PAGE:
Today’s guest blog post – the first part of a two-part series, is brought to you by Joyce Strand, courtesy of www.bookmarketingservices.org, with giveaway (see below)
History in Mystery (part one)
“Get your facts first, and then you can distort them as much as you please.” Mark Twain
When I decided to write The Judge’s Story set in 1939, I intended to highlight the principles and ethics of a real judge by intertwining them in my favorite genre—a fictional mystery. I realized that the real judge lived primarily in the first half of the twentieth century and that his actions and ideals were shaped by the events of the time, including, World War I, the Roaring Twenties, the Great Depression, World War II, and the technological growth of automobiles, telephones, and air travel.
Therefore, to tell his story—even if the mystery is fiction—I had to relate him to what he was experiencing in his life. And what fun that turned out to be!
To begin, I read his memoir, dated 1941. [Louis C. Drapeau, Senior; Autobiography of a Country Lawyer; available at the Museum of Ventura County/Library, 100 E. Main St., Ventura CA 93001). He filled the pages with stories about his early life when he was rejected both by his step-father and his biological father and as a teenager managed to find odd jobs as a cowboy, mule skinner, Borax 20 mule team driver and dockhand. Eventually he met and worked for a Senator, earned a law degree from Georgetown Law School, settled in Ventura, Calif., practiced law (with law partner Erle Stanley Gardner, for you Perry Mason fans), and became a Superior Court Judge by the late 1930s.
His memoir gave me insight into the man himself—what he valued, how he responded to problems, and how he reached decisions. From it, I determined that, as a judge, he focused on juvenile crime and basically supported the concept of rehabilitation over punishment—although he delivered some stiff penalties in some of his cases. He also chastised the bigoted—particularly those in his community who looked down on the Mexican-American population.
Now that I had an idea about the man, I needed to choose the best time in his life to set the story. I have always been a student of history, so I was familiar with the first half of the twentieth century. I considered the 1920s following the passage of the women’s right to vote, the flappers, and the issues of prohibition—but eventually opted for 1939, largely because the backdrop of the Great Depression and the looming potential entry of the U.S. into World War II gave me a more supportive back-story in which to display the Judge and his friends in the telling of the mystery—which did not involve alcohol or women’s rights.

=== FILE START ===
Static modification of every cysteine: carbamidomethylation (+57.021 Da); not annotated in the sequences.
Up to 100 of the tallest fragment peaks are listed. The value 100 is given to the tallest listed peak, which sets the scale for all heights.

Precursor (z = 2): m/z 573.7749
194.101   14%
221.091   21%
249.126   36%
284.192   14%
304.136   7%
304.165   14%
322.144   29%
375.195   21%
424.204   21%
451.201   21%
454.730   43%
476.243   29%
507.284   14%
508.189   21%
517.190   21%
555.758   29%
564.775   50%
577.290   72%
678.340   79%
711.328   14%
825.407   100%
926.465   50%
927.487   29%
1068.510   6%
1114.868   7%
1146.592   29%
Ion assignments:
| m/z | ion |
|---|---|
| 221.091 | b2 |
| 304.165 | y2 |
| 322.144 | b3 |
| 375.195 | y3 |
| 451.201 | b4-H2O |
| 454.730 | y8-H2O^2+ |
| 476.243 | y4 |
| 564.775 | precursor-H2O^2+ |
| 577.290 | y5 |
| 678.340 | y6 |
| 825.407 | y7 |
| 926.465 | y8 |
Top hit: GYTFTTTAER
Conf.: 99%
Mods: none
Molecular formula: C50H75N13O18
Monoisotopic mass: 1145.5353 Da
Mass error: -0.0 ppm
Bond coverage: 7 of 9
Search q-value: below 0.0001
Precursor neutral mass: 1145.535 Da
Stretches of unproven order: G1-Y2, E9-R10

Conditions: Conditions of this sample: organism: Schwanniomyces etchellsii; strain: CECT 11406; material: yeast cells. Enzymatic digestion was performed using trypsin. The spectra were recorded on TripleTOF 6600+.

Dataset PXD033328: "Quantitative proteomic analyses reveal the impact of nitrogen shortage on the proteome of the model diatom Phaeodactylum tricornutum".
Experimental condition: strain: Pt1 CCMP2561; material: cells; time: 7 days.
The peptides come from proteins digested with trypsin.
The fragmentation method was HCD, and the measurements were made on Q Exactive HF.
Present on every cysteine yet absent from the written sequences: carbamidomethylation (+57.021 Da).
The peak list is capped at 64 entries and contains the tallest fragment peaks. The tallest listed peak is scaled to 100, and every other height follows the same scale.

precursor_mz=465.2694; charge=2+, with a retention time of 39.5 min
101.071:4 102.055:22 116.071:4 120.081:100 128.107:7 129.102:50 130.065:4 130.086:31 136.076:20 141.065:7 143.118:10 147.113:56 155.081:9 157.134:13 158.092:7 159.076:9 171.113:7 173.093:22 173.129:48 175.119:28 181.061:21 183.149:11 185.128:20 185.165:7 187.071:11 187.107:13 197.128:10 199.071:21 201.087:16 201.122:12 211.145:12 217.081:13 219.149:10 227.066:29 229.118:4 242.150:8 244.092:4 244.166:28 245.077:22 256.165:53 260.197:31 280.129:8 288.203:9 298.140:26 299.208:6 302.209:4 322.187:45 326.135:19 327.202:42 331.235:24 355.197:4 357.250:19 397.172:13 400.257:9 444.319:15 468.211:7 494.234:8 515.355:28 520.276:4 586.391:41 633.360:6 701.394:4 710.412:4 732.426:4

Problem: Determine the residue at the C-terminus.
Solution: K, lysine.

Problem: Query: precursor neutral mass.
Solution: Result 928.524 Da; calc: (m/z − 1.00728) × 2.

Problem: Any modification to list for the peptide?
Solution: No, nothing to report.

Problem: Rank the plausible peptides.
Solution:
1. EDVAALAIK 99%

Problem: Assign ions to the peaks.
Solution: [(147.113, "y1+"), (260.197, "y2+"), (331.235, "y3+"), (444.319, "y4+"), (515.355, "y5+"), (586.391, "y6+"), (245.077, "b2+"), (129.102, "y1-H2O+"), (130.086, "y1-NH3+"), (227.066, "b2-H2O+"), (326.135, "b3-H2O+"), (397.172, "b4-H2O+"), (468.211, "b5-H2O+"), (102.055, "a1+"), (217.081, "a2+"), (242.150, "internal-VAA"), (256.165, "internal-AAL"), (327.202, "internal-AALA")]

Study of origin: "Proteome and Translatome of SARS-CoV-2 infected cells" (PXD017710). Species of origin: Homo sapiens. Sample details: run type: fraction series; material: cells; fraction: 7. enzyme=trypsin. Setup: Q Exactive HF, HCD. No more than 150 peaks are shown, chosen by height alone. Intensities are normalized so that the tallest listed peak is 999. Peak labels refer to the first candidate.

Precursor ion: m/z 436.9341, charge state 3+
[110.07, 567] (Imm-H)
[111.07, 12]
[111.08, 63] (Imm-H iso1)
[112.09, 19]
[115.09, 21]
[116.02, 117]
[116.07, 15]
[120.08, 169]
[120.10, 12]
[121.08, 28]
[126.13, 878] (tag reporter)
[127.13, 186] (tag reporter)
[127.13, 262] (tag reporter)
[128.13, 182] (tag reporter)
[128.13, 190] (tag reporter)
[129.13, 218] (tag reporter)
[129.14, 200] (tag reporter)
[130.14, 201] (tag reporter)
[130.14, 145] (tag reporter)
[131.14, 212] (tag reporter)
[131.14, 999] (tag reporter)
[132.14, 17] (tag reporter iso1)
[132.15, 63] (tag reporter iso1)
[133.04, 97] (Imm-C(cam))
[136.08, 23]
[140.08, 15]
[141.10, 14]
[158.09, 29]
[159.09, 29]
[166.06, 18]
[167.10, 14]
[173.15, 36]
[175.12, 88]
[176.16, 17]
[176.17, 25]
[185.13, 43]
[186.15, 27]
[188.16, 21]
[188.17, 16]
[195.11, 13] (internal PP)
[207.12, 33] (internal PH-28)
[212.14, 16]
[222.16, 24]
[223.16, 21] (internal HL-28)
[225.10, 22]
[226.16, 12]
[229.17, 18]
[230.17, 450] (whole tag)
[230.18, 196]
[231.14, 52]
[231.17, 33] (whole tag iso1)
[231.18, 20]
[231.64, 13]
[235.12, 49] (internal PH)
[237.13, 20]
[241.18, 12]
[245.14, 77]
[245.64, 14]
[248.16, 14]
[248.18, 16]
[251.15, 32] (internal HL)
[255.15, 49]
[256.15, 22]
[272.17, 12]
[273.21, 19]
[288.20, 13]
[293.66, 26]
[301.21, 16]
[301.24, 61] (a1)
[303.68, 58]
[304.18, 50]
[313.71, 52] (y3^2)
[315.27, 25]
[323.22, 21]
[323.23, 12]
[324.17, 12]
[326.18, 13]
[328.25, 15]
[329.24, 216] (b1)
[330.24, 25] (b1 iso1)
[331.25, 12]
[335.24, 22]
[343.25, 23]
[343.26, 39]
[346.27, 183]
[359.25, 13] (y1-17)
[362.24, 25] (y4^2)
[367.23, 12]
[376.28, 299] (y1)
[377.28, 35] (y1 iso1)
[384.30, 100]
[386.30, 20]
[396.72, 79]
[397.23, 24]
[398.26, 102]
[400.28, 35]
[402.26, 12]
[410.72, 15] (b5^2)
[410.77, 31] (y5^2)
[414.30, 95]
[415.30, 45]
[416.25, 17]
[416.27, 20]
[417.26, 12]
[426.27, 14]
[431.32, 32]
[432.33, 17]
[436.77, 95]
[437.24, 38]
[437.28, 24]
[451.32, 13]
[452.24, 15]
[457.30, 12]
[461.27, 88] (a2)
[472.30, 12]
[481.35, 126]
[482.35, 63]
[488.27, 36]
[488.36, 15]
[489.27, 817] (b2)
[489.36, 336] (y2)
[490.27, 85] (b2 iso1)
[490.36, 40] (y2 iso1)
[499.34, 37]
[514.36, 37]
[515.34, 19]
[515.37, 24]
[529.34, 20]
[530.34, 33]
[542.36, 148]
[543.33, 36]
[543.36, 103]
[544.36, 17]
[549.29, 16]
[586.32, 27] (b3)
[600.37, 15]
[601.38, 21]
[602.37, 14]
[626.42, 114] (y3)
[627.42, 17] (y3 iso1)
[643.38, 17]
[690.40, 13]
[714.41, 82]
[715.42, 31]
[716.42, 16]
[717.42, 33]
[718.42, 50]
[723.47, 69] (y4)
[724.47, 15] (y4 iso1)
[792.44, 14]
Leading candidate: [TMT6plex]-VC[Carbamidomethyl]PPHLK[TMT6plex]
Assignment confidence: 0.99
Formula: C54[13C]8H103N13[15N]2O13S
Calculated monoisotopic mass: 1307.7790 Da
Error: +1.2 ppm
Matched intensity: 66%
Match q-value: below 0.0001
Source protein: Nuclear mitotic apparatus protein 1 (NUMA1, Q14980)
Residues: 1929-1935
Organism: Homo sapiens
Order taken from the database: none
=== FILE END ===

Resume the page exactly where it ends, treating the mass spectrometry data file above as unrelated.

My third line of research concerned the immediate world around the Judge to understand where he fit. Were his principles and ideals about juvenile crime and its punishment with or against the current thinking in the law enforcement world? What kind of life did he live in 1939—were cars plentiful? How would he travel? What kind of cases would he hear? What kind of sentences would he hand down? In what kind of courthouse would he listen to cases?
To answer these questions, I visited the Ventura County Museum / Library. The actual judge lived in Ventura and served as a judge in the Ventura County Courthouse. With help from the librarians, I uncovered sources, such as, the Ventura County Peach Officers’ Training School Ventura 1939-1940—that provided answers. Then I read the daily paper on micro-fiche for the entire year of 1939—I learned that my judge was well respected and his cases were frequently reported. The pages in the second half of the year, by the way, were filled with Hitler’s exploits and the reactions in Europe.
Of course, I ended with far more information than I could possibly use, but I felt like I had entered the Judge’s time period and could better anticipate his reactions to the exploits of the fictional mystery.